Tuesday, February 23, 2010

HOT: Harvard’s Rogoff Sees ‘Bunch’ of Sovereign Defaults

Bloomberg reports:

Ballooning public debt is likely to force several countries to default and the U.S. to slash spending, according to Harvard University Professor Kenneth Rogoff, who in 2008 predicted the failure of big U.S. banks.

Following banking crises, “we usually see a bunch of sovereign defaults, say in a few years. I predict we will again,” Rogoff, a former chief economist at the International Monetary Fund, said at a forum in Tokyo today.

He said financial markets will eventually drive bond yields higher, and European countries such as Greece and Portugal will “have a lot of troubles.”...

“It’s very, very hard to call the timing, but it will happen,” Rogoff, co-author of a history on financial calamities, said in the speech. “In rich countries -- Germany, the United States and maybe Japan -- we are going to see slow growth. They will tighten their belts when the problem hits with interest rates. They will deal with it.”...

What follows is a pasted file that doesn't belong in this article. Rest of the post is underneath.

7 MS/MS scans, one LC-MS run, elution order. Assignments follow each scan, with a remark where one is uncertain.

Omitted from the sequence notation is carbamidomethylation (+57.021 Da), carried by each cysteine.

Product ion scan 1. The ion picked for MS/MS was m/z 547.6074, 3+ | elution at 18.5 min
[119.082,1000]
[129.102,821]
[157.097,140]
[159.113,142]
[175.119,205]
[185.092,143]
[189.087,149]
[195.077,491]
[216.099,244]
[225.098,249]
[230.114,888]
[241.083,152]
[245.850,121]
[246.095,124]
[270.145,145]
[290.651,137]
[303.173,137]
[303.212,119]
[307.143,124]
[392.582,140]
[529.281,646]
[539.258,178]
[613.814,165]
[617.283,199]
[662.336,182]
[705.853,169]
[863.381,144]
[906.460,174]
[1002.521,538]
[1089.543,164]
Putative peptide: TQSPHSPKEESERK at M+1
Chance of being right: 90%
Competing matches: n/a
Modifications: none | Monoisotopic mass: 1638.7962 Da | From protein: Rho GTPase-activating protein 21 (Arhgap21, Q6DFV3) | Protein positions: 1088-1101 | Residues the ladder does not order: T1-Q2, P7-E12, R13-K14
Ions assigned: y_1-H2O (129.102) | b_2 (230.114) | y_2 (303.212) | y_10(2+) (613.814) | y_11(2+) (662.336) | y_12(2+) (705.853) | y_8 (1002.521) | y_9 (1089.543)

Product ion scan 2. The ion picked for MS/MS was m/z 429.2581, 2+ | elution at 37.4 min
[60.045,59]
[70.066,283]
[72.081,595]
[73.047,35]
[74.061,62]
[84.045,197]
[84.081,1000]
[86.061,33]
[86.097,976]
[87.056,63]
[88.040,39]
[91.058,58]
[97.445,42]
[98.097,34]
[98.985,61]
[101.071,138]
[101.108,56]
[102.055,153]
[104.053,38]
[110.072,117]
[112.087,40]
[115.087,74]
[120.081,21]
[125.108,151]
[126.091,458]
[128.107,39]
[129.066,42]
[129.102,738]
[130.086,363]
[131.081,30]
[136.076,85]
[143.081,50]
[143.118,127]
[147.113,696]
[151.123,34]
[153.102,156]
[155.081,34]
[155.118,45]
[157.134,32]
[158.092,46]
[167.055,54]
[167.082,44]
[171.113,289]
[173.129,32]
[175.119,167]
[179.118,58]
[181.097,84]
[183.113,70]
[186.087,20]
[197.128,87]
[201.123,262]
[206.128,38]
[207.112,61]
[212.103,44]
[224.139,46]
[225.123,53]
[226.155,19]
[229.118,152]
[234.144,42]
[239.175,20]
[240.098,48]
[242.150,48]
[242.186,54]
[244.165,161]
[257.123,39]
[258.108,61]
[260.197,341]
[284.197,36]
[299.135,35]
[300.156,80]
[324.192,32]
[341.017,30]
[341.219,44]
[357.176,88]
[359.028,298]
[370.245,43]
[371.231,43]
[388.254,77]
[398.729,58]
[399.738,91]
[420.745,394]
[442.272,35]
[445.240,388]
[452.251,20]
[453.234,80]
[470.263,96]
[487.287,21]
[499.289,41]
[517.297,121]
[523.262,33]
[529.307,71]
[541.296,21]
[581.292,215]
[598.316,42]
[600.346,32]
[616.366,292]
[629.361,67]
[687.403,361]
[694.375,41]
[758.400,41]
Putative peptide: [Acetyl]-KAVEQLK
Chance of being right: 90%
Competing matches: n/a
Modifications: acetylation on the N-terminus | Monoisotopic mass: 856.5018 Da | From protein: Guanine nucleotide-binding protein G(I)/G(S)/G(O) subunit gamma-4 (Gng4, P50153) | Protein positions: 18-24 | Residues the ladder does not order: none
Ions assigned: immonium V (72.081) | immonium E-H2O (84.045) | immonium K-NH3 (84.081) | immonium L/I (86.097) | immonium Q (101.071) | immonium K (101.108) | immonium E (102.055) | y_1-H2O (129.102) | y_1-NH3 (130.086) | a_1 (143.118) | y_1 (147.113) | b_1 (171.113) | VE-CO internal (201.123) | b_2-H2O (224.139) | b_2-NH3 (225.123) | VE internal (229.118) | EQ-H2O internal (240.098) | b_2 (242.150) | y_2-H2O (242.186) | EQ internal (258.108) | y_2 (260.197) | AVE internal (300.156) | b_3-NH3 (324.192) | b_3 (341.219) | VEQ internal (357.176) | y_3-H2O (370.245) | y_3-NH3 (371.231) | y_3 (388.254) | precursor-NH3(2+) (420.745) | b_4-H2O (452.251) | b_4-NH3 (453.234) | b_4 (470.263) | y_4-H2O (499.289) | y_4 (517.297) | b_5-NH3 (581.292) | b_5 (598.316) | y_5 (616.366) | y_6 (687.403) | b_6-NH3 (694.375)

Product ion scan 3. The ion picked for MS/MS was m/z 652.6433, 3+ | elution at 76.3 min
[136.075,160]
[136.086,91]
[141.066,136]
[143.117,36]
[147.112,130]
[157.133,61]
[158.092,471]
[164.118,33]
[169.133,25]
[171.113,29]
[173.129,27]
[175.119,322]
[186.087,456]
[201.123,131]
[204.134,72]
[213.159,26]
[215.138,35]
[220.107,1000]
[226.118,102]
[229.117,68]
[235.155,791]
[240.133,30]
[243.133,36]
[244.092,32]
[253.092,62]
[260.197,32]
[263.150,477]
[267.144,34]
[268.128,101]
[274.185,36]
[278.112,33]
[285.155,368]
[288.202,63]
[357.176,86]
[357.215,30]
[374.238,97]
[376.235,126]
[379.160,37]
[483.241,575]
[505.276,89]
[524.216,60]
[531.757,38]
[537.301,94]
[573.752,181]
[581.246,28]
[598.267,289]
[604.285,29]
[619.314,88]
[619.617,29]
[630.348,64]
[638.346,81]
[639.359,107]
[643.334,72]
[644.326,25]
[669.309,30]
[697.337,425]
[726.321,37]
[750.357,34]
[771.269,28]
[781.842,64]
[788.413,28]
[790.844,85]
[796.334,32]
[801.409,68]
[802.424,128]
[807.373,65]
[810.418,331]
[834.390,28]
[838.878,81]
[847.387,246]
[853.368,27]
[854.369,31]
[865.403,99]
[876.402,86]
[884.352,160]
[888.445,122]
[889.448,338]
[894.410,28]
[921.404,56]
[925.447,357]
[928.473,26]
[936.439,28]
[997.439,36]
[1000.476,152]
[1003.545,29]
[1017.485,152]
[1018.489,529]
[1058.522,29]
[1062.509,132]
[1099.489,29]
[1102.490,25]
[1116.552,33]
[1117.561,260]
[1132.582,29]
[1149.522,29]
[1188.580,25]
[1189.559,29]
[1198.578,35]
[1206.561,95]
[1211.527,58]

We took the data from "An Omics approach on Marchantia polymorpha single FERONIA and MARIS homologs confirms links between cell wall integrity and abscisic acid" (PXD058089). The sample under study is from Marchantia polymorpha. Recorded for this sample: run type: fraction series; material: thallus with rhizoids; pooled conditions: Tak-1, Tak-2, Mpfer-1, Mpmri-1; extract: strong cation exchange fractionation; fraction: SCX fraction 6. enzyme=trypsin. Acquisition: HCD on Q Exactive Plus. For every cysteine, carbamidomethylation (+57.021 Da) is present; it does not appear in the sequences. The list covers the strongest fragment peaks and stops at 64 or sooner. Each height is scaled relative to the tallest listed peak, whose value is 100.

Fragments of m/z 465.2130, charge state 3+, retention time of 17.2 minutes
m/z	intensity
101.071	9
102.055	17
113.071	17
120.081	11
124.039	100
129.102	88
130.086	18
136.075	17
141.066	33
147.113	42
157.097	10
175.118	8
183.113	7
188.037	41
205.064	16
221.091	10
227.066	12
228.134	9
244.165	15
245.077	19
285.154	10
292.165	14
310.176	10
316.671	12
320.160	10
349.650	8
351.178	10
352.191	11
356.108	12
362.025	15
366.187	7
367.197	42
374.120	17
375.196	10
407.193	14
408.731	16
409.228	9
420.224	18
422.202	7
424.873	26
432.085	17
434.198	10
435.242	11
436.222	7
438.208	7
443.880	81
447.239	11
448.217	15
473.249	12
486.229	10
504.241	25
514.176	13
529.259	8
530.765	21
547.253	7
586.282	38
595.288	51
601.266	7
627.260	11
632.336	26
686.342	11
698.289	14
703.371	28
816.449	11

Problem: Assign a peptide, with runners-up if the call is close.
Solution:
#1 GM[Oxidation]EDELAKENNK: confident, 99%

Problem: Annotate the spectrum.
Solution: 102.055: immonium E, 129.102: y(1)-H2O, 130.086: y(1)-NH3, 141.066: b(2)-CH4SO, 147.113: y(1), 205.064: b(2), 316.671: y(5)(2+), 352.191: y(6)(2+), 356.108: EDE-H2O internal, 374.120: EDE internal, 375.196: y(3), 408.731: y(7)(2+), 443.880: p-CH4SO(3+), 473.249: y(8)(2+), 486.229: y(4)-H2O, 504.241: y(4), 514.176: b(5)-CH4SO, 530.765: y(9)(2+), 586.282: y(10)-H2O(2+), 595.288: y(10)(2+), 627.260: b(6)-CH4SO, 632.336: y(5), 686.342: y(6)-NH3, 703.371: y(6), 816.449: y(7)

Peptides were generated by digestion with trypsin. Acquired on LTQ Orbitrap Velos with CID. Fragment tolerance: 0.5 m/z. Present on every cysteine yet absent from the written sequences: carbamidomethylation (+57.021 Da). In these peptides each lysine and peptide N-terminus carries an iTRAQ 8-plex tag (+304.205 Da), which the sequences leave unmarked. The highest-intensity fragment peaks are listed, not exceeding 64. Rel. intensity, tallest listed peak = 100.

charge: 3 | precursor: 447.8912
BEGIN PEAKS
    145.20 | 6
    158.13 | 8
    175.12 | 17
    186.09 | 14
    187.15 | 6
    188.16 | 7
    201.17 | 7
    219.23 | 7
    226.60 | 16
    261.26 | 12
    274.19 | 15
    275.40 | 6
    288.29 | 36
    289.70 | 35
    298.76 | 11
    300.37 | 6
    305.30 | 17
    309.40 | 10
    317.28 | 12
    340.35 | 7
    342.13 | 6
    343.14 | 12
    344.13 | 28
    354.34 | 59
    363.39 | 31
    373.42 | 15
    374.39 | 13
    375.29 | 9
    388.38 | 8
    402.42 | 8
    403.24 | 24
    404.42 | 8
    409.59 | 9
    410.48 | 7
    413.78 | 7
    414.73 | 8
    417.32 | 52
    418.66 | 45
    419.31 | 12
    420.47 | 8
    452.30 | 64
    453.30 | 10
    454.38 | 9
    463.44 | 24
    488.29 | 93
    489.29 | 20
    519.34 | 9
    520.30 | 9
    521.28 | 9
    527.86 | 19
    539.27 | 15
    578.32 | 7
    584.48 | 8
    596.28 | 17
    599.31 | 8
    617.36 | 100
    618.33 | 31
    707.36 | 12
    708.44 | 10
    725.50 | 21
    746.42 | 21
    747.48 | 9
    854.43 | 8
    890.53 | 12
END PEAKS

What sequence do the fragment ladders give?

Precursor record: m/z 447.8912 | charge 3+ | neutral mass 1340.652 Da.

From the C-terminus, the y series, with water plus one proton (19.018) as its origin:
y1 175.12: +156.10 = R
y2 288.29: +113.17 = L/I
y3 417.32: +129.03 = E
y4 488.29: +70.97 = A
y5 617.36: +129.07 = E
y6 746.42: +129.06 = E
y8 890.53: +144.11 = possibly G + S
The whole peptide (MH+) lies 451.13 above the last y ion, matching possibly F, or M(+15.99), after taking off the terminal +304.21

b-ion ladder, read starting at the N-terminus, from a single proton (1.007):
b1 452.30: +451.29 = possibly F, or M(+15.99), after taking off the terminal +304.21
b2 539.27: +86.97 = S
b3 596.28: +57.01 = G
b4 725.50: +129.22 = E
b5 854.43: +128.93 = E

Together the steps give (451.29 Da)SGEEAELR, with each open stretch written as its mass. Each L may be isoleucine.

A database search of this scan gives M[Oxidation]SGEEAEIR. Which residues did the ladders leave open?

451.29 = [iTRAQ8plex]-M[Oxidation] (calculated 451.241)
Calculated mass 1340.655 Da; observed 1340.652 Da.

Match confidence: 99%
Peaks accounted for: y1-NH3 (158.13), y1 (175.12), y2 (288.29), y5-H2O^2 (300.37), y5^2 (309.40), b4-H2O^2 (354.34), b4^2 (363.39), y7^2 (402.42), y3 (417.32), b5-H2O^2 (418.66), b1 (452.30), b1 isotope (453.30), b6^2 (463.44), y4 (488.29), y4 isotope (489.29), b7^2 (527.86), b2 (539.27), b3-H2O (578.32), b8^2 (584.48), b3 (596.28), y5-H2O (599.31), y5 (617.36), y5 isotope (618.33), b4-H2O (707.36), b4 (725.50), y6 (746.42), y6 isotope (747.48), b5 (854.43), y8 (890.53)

Japan has the largest debt of all, with the Finance Ministry estimating borrowings of 973 trillion yen ($10.7 trillion) by March 2011, more than the economic output of the U.K., France and Italy combined.

Japanese fiscal policy is “out of control,” said Rogoff, 56, who is a member of the Group of Thirty, a panel of central bankers, finance officials and academics headed by former Federal Reserve chairman Paul Volcker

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